is a small collection of resources, including links to research on
nutritional deficiencies prevalent in the sickest of alcoholic patients.
Alcohol and Nutrition
Alcohol and Nutrition is an interesting, brief piece that reflects
approach of our National Institute on Alcohol Abuse and Alcoholism.
The Director of the NIAA offers this tepid commentary in publication: "Renewed
research attention to the nutritional aspects of alcohol leaves open
the possibility that a role for nutritional therapy in alcoholism treatment
may yet be defined."
Community Addiction Recovery Association
Located in Sacramento, California, the Community Addiction Recovery
Association was brought to my attention by the terrific editors of
the Townsend Letter. The program is
a model, adding acupuncture, targeted nutritional supplements, training
in healthy meal preparation, and
mind-body integration techniques to area programs helping chemically
dependent people repair their brains. The director of the program,
Carolyn Reuben, wrote in detail about
the program, in the January 2007 issue (Also online at http://findarticles.com/p/articles/mi_m0ISW/is_282/ai_n19187189/print).
Half of the article's content is devoted to a useful list of
resources. I do have my qualms: I don't endorse the consumption
of whey powder. (See my column on the dangers of dairy: http://findarticles.com/p/articles/mi_m0ISW/is_257/ai_n7638034/pg_1,
including the book, The China Study.)
I don't expect to change anyone's mind there on this matter (because
I know people have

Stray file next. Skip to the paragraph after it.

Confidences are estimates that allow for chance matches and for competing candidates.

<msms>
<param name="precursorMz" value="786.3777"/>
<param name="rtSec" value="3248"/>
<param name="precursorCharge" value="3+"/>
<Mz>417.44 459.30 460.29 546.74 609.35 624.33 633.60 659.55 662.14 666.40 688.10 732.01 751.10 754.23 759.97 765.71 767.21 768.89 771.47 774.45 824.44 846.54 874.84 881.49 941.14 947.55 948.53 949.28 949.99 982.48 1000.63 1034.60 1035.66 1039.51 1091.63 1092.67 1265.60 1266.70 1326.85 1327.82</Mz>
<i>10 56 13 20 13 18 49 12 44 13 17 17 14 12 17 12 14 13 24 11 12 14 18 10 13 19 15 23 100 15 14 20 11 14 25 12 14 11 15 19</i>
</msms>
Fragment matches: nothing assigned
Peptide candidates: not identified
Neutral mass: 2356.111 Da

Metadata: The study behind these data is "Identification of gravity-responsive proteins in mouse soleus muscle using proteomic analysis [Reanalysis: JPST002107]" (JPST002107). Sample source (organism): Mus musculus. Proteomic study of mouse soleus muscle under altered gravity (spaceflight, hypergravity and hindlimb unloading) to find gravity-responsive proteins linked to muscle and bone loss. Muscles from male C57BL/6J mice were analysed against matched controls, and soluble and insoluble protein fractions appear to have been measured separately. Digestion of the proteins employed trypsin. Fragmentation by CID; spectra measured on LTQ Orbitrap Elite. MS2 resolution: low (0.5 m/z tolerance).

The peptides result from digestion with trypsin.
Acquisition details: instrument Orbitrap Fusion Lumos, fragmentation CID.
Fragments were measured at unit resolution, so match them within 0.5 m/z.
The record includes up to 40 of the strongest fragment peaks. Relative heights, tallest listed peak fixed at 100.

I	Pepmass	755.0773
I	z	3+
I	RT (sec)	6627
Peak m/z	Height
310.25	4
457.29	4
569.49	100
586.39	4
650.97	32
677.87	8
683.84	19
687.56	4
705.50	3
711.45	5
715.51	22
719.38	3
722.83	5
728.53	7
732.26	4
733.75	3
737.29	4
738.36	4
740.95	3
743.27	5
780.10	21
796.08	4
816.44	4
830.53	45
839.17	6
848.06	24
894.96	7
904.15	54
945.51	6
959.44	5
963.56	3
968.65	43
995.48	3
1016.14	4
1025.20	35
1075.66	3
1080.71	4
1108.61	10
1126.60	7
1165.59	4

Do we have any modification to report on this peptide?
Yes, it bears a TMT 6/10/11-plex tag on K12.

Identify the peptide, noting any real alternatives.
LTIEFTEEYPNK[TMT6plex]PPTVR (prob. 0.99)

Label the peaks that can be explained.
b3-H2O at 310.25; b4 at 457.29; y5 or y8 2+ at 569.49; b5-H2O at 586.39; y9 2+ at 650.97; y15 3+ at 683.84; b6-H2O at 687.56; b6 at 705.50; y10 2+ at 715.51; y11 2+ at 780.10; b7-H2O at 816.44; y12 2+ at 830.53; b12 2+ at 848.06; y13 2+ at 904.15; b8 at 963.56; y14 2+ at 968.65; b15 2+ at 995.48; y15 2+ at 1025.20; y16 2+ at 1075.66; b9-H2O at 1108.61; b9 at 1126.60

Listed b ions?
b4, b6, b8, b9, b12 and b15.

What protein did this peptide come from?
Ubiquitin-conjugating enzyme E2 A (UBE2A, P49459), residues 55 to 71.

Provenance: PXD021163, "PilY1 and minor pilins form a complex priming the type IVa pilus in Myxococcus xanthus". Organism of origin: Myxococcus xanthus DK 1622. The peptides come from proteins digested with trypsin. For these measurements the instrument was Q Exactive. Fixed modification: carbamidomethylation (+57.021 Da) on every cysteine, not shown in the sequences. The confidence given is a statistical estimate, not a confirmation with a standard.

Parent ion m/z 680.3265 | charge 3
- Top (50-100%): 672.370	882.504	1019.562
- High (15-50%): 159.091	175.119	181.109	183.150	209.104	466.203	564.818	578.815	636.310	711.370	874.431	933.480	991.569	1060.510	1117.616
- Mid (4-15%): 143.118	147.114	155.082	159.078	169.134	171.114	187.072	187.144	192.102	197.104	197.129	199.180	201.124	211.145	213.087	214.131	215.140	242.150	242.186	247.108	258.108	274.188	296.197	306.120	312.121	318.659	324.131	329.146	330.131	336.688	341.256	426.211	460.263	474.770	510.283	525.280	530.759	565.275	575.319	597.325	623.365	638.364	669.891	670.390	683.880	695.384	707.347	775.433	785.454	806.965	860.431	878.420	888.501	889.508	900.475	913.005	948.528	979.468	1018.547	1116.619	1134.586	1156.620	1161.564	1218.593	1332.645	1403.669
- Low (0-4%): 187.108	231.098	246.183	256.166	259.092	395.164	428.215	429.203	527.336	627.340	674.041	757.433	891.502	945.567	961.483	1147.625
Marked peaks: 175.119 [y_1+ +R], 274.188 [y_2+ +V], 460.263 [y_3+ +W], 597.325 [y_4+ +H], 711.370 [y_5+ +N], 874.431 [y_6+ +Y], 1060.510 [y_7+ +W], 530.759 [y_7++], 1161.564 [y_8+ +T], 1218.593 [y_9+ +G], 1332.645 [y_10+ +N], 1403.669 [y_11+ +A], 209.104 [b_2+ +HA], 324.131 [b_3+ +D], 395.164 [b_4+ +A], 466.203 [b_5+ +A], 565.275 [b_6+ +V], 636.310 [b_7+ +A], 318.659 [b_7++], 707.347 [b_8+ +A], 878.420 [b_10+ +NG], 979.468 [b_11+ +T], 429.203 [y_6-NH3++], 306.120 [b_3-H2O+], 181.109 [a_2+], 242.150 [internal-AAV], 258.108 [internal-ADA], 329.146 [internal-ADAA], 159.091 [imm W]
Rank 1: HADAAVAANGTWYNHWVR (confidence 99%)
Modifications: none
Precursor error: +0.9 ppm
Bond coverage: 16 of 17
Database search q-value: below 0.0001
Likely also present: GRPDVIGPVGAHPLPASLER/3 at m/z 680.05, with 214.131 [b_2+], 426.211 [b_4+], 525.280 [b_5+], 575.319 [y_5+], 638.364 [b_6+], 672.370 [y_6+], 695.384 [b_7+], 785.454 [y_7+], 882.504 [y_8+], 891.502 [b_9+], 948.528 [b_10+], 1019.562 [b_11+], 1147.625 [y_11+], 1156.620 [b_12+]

strong opinions). Still, I look for the "holy grail," apparently,
of programs that integrate nutrition that wasn't processed in
a factory (or factory farm). That caveat noted, I'd encourage
you to learn from CARA's successes and integrate them into the
facilities in your community!
Differential Depletion of Carotenoids and Tocopherol
in Liver Disease
(Dec. 2007: Link does not work)
Meanwhile, "Patients with alcoholic cirrhosis (n = 11) had 20-
and 25-fold decreases of levels of lycopene (p <0.001) and carotene
(p <0.005), respectively."
Blood Plasma Potassium, Sodium, and Magnesium Levels in Chronic Alcoholism
During Alcohol Withdrawal
link, two lines of it.)
"Blood plasma potassium, sodium, and magnesium levels were studied in
114 chronic alcoholic patients (pts) during alcohol withdrawal. They
were abnormal in 88.6% cases."
Hypokalaemia in Alcoholic Patients
"We conclude that hypokalaemia (low potassium) is a relatively common
electrolyte abnormality observed in alcoholic patients owing to various
The Role of Thiamine Deficiency in Alcoholic
An informative paper from the National Institute on Alcohol Abuse and
Alcoholism recommends administering thiamine at pharmacological levels
to improve cognitive function.
Twinkie Deconstructed [book]
Yes, this may sound like an odd reference to include in this column!
But this book by Steve Ettlinger is fabulous, including chapters on
vitamins and minerals. In essence, the book describes how almost every